Triumph’s success in American off-road competition gave birth to a dedicated racer with lights – the T100SC
Words by Oli Hulme Photos by James Archibald
Wandering through the cider apple orchard which is home for the summer of my favourite bike night is always a pleasurable experience. There will be a Tribsa or two, probably a flat tanker andpossibly a few thumpy old 1950s British singles, which are the best thing to ride if you want to make it through the gravel car park and up into the trees without effort. A few Yamaha RD400s and, for a few brave souls willing to risk their fairings, the odd 916 Ducati or NC30 might have tackled the off-road experience rather than join the other sports bikes and classics below. With so much to see, it takes something special to make you really stop and stare.
One summer evening, as the sun set over the levels, there was a motorcycle that managed to be both discrete and very special indeed. There are always a healthy number of Triumph twins at the cider farm, but this one touched something deep inside. It wasn’t flash, but it was poised. It was a beautifully presented 500cc Triumph twin with high level pipes, and there was something about it that set the senses off. I think it’s the petrol tank, which is smaller and more slender than that used on most Triumph 500s. A quick squint at the engine number showed that this was a special and sought-after T100SC Tiger.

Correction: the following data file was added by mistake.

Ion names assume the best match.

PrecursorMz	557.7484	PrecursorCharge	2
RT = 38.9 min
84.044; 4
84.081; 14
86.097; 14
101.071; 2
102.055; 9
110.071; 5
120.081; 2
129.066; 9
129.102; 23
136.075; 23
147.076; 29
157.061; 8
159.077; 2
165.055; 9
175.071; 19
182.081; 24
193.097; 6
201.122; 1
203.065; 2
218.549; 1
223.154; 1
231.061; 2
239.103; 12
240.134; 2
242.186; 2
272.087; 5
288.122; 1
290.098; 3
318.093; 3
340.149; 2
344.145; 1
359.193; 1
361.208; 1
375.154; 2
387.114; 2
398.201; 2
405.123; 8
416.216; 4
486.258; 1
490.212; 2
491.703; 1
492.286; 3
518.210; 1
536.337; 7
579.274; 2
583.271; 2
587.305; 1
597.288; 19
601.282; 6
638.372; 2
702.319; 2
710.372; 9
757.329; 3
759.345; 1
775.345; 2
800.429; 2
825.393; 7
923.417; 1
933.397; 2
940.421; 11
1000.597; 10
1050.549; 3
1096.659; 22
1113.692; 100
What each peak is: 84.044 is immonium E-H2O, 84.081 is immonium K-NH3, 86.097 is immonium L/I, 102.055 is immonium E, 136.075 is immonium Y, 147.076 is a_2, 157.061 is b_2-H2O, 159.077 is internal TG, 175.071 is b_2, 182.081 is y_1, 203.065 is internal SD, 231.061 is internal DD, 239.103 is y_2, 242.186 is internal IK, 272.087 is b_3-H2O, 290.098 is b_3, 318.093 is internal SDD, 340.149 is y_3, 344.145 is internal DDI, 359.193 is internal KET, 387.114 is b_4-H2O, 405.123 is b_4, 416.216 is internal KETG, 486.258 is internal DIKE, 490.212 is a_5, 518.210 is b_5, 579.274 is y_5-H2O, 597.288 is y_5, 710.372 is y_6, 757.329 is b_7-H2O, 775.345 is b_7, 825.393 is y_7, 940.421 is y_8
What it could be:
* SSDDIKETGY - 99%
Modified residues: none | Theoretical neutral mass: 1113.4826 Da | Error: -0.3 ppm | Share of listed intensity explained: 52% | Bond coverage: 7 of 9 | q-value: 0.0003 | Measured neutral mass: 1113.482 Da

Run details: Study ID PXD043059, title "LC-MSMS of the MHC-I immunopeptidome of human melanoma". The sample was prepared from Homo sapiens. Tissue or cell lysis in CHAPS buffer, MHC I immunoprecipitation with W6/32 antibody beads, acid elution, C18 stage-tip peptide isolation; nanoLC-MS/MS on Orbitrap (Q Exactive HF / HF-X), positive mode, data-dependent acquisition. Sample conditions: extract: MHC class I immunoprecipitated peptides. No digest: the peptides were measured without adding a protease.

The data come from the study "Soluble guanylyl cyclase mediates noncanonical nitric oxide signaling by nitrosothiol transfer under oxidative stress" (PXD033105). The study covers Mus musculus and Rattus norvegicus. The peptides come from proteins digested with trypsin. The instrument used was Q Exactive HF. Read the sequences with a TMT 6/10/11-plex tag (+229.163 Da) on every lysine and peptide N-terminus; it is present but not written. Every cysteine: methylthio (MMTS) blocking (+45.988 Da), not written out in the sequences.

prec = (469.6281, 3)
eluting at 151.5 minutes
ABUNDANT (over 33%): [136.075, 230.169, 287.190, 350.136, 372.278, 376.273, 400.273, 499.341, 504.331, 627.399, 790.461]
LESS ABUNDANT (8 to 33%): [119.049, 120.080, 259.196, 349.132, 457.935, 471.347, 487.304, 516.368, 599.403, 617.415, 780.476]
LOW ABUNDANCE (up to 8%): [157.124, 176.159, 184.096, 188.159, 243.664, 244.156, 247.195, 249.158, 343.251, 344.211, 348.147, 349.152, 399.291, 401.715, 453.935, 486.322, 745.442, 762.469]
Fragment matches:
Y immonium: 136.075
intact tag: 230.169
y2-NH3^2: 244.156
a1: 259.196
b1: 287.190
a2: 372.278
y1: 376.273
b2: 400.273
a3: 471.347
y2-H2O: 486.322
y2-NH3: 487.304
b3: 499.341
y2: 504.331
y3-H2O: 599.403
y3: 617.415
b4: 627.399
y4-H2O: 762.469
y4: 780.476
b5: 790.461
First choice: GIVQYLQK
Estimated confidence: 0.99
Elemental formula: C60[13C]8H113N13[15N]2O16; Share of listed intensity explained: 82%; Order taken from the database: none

The SC stands for Street/Competition. The twin was a US market model, designed to be ready to race. All you had to do was rock up to the entrance gate of an event on your Triumph, pull off the lights and silencer, and take it to the dirt. The SC came with a wide ratio gearbox and was nicknamed the Jack Pine model, after the Jack Pine 500-mile enduro in Michigan that it competed in on many occasions in the 1960s. A home for Harley-Davidson victories through the 1930s and 1940s, Triumph arrived in the early 1950s and dominated the enduro until the late 1960s, when purpose-built Husqvarna enduro bikes became the steed of choice.
Developing the Tiger T100SC
The SC weighs just 335lb (151kg), 40lb less than a Honda C72 250 of the period, and it’s a tiny and sparse motorcycle by comparison. Indeed, it looks much more agile than any Japanese street scrambler of the 1960s or 1970s.
When Triumph built the SC, it wasn’t simply a case of slapping on a high-level exhaust and some knobbly tyres onto an existing Tiger 100. The bike was built to win trophies, and it was built properly. The handlebars are shorter than the traditional Western-style bars used on US models and were raked back about three inches. It was slightly taller than stock, the front wheel was 19in, and the whole bike has ample ground clearance. On the original SC there is there is no centrestand, though the lugs are still in place, and a lengthened sidestand compensates for the added ground clearance. The front tyre is large for the period (3.25 x 19), while the rear sports 4.00 x 18 rubber. The result is nearly nine inches of space beneath the centre of the machine and the ground, giving plenty of leeway for big rocks and deep ruts – the kind of terrain for which the Tiger SC is intended.